Class And Global Inequalities
Equality in human society is the state whereby every member of society is regarded as equal, especially in terms of status, treatment, rights or opportunities. Inequality, on the other hand, is simply the lack of equality amongst members of the same society in any respect. Every form of bias, prejudice, discrimination, injustice, partiality and lack of fairness is an indication of inequality. These are more commonly shown with regards to race, class, status, nationality, family or background. All humans may exhibit some physiological differences and the history of the human society may lack tenable evidence of true equality in all respects, but it is incontestable that all humans are equal, at least, in being human. Therefore, no human being can claim to be more human than the other. The very fact that every human being demonstrates a natural instinct to be fairly, justly and equitably treated at all times lends credence to the view that inequalities at all levels is alien to human nature, though, ironically, it is invariably man-made.
Social Classes and Inequality
The development of human society and the emergence of sophisticated political and economic systems have further reinforced and sharply divided the members of society into classes based on social status or economic importance, leading to class inequality. In the current setting, the social stratification and the competition for control of access to goods, property and opportunities has created a reactive tendency for increasing and intolerable inequalities. Today, a few actively and deliberately limit access to wealth and opportunity despite denials and do everything within their power and control to increase the inequalities and maintain their dominance. The endpoint of this is more suffering, more conflicts and more chaos unless we correct the glaring inequalities by restructuring how society works and how we cooperate in the production and distribution of wealth.
An analysis of the economies of countries across the globe shows a wide demarcation in terms of such indices as per capita gross domestic product (GDP) and the human development indices. The disparity is mainly between the more developed and wealthy industrialized nations of Europe, America, China and Japan and the third world countries, largely in Africa. Studies have revealed that as at 2013, a tiny elite of multibillionaires, mostly from the wealthy nations had amassed wealth equivalent to all the wealth owned by the poorest half (3.5 billion) of the world's total population of 7 billion, in spite of recorded appreciable growth rate of these economies in the past decade. There is an inequality among humans due largely to where they lived, in developed or underdeveloped areas, territories, or nations. One effect of globalization and the current technology leaps has reduced global international gaps while national class inequalities kept widening. It can be safely concluded that the inequalities experienced between nations is more about classes than it is about nations.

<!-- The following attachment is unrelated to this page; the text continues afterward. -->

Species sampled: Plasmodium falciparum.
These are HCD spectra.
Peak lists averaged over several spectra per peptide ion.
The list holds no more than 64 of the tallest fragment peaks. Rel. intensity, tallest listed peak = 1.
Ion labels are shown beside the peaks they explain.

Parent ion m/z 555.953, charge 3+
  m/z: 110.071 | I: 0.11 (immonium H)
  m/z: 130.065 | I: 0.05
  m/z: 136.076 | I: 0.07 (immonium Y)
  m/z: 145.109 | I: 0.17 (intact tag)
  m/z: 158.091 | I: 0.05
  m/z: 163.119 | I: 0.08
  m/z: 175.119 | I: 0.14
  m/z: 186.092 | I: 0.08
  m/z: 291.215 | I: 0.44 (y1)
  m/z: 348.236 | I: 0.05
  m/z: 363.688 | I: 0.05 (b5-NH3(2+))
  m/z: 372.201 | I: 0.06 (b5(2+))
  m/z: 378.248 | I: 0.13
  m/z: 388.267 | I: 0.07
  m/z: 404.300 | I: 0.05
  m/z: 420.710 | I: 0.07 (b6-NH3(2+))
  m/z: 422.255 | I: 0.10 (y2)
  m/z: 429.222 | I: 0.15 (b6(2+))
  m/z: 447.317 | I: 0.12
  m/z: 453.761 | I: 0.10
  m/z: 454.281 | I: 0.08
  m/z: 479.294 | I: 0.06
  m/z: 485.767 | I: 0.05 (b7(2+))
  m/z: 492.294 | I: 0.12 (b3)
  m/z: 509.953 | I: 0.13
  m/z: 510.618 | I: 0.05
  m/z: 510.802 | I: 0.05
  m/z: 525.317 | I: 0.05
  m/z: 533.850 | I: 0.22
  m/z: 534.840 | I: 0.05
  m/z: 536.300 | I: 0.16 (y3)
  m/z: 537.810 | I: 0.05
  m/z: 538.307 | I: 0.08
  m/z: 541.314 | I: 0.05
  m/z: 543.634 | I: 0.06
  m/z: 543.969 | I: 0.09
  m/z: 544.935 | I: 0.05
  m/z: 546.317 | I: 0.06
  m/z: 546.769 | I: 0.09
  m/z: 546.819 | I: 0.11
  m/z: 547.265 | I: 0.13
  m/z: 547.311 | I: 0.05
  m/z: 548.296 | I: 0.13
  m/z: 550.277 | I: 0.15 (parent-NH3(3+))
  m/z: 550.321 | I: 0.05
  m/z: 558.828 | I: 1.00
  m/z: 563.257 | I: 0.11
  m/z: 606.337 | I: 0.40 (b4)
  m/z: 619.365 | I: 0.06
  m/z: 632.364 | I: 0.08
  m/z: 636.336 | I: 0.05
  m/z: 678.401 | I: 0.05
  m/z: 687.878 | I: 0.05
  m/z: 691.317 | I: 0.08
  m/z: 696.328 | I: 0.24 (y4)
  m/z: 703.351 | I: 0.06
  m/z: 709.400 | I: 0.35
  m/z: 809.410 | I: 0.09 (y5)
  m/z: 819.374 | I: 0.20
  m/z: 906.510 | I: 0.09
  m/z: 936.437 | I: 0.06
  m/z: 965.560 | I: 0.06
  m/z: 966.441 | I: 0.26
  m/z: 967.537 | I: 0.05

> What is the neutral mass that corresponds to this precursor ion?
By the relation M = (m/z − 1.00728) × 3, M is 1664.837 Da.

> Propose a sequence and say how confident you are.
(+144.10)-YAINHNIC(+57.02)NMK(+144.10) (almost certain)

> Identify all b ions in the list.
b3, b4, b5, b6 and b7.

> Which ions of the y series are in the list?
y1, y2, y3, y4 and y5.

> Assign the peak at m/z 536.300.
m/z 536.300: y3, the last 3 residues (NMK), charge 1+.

Class and global inequalities does not only destroy the social fabric of any society and promote social unrest but it also impedes economic development and results in a whole lot of health and security problems. Invariably, class and global inequalities limit the collective progress and prosperity of a society. Although inequality cannot be completely eradicated from modern society, wealth can be continually redistributed through taxes and benefits, or by reducing differences in pre-tax incomes. It is essential for all to act based on social responsibility, if nothing else, and make every effort to cooperatively reduce and manage the extent and damage caused by these human-induced inequalities.